In the UAE and Kuwait for instance, employers are required to pay a gratuity based on your "basic salary" at the end of your service to the school provided you complete your contract (i.e.if you break your contract, or do not give sufficient notice, you may forfeit your gratuity), so it's something completely within your control and should be counted in your calculations.  On the other hand in a state school job in the Far East, your bonus might be dependent on how your students rate your teaching, so receipt of your bonus based on this approach is less predictable and probably should not factor into your calculations.

Tax-Free or Low Tax Salaries

The tax rate in a particular country has a huge effect on your take home pay. After all, it's not what is on your contract, but what you have in your hands at the end of the month that you can actually spend.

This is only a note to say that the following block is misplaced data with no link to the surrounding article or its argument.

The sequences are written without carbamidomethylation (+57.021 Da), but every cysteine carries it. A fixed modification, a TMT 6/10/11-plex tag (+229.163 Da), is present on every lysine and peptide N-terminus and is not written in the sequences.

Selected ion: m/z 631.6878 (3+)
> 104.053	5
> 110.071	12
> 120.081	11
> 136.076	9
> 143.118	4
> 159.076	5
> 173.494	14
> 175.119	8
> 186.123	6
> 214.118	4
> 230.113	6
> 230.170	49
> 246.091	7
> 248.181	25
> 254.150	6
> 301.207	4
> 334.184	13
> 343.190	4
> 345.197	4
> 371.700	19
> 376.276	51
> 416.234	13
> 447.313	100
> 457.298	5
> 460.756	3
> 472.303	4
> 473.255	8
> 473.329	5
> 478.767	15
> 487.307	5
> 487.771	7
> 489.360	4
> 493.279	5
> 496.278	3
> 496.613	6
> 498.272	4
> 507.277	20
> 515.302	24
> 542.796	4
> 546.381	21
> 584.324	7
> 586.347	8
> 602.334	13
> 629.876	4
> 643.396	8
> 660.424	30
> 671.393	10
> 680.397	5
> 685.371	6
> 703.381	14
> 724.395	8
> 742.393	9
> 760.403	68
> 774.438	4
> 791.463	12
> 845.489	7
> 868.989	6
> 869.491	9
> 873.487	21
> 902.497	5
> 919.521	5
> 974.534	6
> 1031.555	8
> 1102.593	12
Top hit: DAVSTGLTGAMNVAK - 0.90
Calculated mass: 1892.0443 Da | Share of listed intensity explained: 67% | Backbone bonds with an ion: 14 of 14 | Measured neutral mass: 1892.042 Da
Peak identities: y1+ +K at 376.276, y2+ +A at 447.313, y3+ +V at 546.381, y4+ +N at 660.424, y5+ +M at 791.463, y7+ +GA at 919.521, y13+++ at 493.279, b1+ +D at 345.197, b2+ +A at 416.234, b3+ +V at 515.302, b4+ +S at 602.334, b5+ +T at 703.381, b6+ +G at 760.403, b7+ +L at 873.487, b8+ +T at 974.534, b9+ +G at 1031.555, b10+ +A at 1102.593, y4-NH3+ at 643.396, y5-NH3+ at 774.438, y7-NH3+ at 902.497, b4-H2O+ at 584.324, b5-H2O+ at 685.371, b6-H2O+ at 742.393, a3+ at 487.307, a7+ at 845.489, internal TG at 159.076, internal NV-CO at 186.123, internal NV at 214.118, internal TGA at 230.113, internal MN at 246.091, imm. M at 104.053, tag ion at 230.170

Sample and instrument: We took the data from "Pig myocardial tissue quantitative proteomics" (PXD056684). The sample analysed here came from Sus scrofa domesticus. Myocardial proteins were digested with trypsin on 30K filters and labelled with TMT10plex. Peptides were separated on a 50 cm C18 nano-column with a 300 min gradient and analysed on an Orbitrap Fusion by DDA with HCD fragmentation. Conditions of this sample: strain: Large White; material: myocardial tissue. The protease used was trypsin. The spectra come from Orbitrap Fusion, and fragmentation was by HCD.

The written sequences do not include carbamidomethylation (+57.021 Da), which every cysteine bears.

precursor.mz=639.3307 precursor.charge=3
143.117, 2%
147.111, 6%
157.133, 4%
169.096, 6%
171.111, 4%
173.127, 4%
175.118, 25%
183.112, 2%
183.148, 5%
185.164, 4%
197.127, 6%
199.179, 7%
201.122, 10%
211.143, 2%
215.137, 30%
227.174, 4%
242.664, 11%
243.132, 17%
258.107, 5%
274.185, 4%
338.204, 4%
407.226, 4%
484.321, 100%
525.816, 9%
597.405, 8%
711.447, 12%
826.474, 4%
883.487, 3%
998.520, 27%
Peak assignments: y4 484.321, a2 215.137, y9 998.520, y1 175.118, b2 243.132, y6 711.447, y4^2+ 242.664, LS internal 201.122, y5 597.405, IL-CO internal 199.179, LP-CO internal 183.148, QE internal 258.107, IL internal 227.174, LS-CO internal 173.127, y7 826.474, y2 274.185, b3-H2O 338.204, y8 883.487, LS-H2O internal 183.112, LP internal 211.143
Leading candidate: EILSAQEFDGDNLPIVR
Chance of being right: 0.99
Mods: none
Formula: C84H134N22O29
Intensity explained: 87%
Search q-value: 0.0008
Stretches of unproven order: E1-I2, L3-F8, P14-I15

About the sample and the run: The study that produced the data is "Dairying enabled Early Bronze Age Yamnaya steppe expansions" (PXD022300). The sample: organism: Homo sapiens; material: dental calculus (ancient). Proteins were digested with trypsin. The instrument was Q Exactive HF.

To compare your earning potential at home and in a lower tax or no tax country, it is important for you to first calculate your take home pay, after tax. This should include what you pay in federal or national income tax, state or regional income tax, national insurance or social security taxes, and real estate taxes if you typically pay these. You can ask your school, at interview or offer stage, what the tax rate/take home pay is likely to be. 

The trends for taxes are as follows:

  • Tax rates in Western Europe are higher than in most other regions of the world
  • Salaries in the Middle East including UAE, Qatar, Kuwait, Bahrain, Saudi and Oman as well as Brunei are tax-free.